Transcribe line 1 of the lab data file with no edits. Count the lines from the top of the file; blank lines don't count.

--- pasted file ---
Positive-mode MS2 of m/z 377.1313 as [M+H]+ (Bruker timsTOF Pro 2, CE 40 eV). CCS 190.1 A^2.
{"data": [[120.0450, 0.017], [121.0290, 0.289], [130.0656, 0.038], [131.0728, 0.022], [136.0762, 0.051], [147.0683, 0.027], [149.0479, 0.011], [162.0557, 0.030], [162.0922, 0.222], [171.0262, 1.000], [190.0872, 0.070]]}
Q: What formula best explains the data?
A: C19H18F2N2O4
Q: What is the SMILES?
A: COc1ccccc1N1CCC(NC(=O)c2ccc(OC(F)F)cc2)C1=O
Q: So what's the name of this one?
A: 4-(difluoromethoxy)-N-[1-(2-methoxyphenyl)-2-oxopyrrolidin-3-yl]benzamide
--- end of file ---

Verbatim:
Positive-mode MS2 of m/z 377.1313 as [M+H]+ (Bruker timsTOF Pro 2, CE 40 eV). CCS 190.1 A^2.